The sliders arrive on a world that has dwindling natural resources. While there, Rembrandt gets sidetracked by his number one fan. Meanwhile, Quinn and the others meet a group of scientists trying to...
Tim Caviot is searching through parallel worlds for the love he once had. It is a story about fate, destiny, and the choices we make that affect our lives in ways we never realize. Tim ... See full summary »
Andrew R. Jones
Gregory B. Waldis
Quinn Mallory, while working on an anti-gravity machine, accidentally creates a portal to a parallel universe. Eventually, his friends and an unwilling participant accidentally get stuck traveling among parallel worlds, trying to survive, and learning that sliding can lead to fatal results. Meanwhile, among many changes in their group, they try to rescue the multiverse from the Kromagg Dynasty. Written by
The device used to activate the wormholes to enable sliding is an old modified Motorola cellphone, the MicroTAC. The new device acquired to slide in season 3 appears to be a common TV remote control. The device used for sliding in "Exodus" parts I and II is a modified Sega Genesis controller. See more »
In season one "The King is back" Rembrandt is on stage when the other Rembrandt joins him there, telling the audience that "our" Rembrandt is only an impersonator. Therefore Rembrandt leaves the stage and is welcomed by his friends backstage. The next shot is showing the stage from the front again and there you can still see "our" Rembrandt in the background, still on stage. See more »
[season two opening monologue]
What if you could travel to parallel worlds? The same year, the same Earth, only different dimensions. A world where the Russians rule America... or where your dreams of being superstar came true... or where San Francisco was a maximum-security prison. My friends and I found the gateway. Now the problem is... finding a way back home.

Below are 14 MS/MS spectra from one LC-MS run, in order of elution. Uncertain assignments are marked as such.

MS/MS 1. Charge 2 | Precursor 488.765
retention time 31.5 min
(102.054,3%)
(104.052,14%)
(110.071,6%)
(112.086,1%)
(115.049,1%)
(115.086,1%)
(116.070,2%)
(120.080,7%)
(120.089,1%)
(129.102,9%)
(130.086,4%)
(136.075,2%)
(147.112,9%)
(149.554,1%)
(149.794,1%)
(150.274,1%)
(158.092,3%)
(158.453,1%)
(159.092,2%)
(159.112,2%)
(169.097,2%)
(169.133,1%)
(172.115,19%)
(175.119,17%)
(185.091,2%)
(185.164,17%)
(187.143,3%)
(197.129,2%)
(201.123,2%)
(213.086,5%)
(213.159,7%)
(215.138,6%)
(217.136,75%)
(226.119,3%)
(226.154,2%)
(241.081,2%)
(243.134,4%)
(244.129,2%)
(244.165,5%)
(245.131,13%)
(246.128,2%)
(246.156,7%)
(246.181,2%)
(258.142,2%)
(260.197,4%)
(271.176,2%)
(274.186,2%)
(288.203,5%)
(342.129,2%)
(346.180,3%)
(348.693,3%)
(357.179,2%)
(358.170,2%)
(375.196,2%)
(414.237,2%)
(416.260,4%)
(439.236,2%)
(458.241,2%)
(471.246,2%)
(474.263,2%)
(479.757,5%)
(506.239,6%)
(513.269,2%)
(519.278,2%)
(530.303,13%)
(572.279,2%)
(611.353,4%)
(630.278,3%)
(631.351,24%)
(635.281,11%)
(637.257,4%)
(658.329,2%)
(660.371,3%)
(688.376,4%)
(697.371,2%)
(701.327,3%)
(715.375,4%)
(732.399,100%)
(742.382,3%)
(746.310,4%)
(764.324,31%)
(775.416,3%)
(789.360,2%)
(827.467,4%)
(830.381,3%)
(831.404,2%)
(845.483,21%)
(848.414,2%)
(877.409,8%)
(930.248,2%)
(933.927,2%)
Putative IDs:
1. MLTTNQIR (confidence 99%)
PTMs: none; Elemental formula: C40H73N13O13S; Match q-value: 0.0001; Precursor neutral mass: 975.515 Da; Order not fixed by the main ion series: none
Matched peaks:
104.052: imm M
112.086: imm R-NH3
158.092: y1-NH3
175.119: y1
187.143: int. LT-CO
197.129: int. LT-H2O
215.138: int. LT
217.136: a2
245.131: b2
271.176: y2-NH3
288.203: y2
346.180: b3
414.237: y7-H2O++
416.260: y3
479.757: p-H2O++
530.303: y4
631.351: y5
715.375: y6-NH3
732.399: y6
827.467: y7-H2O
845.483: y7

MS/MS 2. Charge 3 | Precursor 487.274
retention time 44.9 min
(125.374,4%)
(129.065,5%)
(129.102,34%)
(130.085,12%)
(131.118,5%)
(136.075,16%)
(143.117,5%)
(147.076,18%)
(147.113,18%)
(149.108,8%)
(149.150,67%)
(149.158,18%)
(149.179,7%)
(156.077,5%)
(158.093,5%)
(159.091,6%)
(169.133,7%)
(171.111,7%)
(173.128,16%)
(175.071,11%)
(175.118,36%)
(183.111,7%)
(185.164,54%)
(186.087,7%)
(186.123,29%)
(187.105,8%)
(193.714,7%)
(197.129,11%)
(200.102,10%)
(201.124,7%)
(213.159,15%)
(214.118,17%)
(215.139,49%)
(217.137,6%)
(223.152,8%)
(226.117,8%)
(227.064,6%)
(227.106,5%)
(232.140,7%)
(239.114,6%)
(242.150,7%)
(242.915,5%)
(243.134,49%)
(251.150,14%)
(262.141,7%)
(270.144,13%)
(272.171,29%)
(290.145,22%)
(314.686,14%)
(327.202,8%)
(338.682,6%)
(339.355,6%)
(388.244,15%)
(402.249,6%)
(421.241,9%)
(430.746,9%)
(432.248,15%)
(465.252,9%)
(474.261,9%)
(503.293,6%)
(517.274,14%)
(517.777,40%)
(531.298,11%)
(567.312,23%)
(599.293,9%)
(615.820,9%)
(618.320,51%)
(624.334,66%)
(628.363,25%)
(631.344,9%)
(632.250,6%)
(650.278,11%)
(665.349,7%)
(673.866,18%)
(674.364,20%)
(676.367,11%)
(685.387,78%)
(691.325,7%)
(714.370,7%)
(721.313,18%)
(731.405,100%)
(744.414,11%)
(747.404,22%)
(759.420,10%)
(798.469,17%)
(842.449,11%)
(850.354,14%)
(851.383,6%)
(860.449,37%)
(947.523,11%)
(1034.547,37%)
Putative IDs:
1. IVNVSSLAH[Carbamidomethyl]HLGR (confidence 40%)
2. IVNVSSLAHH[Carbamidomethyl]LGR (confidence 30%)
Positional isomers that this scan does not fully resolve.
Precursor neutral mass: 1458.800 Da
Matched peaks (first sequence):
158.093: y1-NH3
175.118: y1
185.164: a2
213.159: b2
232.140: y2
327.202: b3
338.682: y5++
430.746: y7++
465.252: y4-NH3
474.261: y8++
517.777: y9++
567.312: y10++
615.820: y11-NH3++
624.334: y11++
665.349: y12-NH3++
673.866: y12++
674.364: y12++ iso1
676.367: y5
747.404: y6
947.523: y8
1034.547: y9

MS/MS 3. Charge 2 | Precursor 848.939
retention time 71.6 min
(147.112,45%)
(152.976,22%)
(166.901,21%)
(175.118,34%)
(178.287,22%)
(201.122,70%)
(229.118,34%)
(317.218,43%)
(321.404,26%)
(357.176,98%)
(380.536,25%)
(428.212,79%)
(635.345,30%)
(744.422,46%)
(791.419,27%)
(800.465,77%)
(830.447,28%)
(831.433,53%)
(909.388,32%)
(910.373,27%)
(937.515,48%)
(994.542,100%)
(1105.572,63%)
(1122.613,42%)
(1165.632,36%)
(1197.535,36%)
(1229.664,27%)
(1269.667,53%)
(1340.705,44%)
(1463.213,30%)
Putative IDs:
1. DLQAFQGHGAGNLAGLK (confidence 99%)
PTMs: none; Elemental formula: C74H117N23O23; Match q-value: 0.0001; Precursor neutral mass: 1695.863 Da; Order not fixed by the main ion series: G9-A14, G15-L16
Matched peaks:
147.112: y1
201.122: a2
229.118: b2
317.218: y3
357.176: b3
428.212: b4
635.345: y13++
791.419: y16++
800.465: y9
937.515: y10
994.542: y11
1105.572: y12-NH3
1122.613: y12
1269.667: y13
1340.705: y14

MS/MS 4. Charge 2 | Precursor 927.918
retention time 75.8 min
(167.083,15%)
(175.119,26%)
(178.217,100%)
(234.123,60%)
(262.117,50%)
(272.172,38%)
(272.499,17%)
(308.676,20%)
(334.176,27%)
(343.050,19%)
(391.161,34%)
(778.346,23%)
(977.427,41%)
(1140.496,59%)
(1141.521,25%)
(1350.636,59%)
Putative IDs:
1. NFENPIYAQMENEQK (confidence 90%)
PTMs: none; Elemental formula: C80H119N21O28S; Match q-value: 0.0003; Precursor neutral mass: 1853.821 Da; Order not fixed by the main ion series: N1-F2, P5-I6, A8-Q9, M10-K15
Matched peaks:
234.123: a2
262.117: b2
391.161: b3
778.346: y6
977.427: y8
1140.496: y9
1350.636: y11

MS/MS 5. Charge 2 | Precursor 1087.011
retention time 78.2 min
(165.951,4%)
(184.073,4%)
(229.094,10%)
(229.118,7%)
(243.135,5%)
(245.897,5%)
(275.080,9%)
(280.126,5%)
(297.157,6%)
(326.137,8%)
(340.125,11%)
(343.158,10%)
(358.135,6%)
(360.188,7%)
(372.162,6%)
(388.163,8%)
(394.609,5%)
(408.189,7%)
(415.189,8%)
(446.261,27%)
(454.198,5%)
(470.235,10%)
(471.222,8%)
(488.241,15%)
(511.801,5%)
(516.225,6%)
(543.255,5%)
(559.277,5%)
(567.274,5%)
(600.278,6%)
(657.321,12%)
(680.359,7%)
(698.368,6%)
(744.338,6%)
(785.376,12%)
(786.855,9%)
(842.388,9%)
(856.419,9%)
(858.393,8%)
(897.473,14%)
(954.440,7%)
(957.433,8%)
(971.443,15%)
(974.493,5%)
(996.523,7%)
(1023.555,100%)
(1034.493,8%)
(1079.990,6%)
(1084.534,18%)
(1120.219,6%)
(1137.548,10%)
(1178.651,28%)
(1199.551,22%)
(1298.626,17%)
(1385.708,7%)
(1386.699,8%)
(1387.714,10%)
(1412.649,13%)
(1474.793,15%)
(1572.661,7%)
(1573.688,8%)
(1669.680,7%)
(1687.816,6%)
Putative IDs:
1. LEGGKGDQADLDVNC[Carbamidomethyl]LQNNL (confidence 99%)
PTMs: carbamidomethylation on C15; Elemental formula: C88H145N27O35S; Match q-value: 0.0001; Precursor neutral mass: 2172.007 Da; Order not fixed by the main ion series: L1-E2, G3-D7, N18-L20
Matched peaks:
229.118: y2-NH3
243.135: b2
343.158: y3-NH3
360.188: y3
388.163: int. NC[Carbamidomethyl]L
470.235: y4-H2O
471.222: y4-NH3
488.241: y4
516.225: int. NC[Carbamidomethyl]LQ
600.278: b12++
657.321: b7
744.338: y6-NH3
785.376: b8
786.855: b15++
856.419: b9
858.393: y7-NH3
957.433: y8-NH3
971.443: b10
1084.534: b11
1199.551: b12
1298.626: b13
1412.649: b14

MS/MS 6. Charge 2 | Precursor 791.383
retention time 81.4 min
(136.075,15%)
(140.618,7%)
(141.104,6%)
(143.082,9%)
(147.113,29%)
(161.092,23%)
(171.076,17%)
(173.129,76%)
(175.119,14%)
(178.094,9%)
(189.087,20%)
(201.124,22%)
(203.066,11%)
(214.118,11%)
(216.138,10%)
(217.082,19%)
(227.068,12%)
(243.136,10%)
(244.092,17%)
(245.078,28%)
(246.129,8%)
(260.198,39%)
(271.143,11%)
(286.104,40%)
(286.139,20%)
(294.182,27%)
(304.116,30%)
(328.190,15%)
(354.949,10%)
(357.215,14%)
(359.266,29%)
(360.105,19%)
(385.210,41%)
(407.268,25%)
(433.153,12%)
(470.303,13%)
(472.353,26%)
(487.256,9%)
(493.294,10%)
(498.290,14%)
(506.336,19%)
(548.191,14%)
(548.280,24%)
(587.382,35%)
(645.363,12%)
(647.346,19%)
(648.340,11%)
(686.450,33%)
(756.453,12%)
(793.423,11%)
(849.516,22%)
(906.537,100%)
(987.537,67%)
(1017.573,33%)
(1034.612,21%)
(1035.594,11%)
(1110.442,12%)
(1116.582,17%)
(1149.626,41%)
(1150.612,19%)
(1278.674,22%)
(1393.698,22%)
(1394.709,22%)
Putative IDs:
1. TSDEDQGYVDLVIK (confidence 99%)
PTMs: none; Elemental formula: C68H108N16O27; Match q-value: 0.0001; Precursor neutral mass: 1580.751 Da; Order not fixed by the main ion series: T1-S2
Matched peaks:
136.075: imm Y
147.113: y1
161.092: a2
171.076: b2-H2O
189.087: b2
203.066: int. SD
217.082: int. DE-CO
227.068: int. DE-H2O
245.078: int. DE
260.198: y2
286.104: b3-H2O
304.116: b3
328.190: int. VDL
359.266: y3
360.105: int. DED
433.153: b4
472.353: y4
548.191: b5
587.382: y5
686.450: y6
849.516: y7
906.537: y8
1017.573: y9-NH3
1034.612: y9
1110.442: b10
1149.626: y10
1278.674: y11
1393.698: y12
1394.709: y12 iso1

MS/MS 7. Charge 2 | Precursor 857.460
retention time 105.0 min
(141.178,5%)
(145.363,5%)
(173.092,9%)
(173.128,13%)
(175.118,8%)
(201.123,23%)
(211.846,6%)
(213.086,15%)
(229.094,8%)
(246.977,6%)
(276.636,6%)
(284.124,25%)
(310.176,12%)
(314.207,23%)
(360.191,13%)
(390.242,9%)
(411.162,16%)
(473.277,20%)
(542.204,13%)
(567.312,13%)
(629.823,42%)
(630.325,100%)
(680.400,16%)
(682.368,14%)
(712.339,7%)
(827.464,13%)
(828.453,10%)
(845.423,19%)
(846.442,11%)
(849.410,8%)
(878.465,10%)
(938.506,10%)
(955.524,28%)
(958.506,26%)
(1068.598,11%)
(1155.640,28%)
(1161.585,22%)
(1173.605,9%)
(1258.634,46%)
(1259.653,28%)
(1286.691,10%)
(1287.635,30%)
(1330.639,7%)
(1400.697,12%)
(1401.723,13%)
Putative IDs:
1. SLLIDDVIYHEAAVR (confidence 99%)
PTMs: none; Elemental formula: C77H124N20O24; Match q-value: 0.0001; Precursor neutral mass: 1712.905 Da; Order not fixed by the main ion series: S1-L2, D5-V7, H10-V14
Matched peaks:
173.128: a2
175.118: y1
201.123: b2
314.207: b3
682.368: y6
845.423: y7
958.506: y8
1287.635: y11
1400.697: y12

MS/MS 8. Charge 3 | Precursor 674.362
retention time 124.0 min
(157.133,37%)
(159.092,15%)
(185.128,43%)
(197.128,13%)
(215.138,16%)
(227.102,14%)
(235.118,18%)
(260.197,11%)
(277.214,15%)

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The pilot episode end credits run over a TV screen showing The Spinning Tops singing 'Cry Like A Man'. See more »
SciFi has spent this week running episodes of Sliders from the early seasons, and man, did I forget how good they were.
The early episodes of the show, particularly the pilot, were fantastic-- the alternate worlds were well thought out, and I'd think about the plausibility of them as I lay in bed at night before drifting off to sleep.
Too bad they had to dumb it down and start ripping off movie plots in later seasons. I mourned the loss of John Rhys-Davies, his character was great. And to replace him with boobs-on-patrol Kari Wuhrer was pathetic. It was a completely obvious attempt to boost ratings by grabbing the eyeballs of the geek-horndog set that also lusted after Scully and Seven of Nine and religiously watched their respective shows.
To sum up, don't waste your time watching any episodes from the later seasons.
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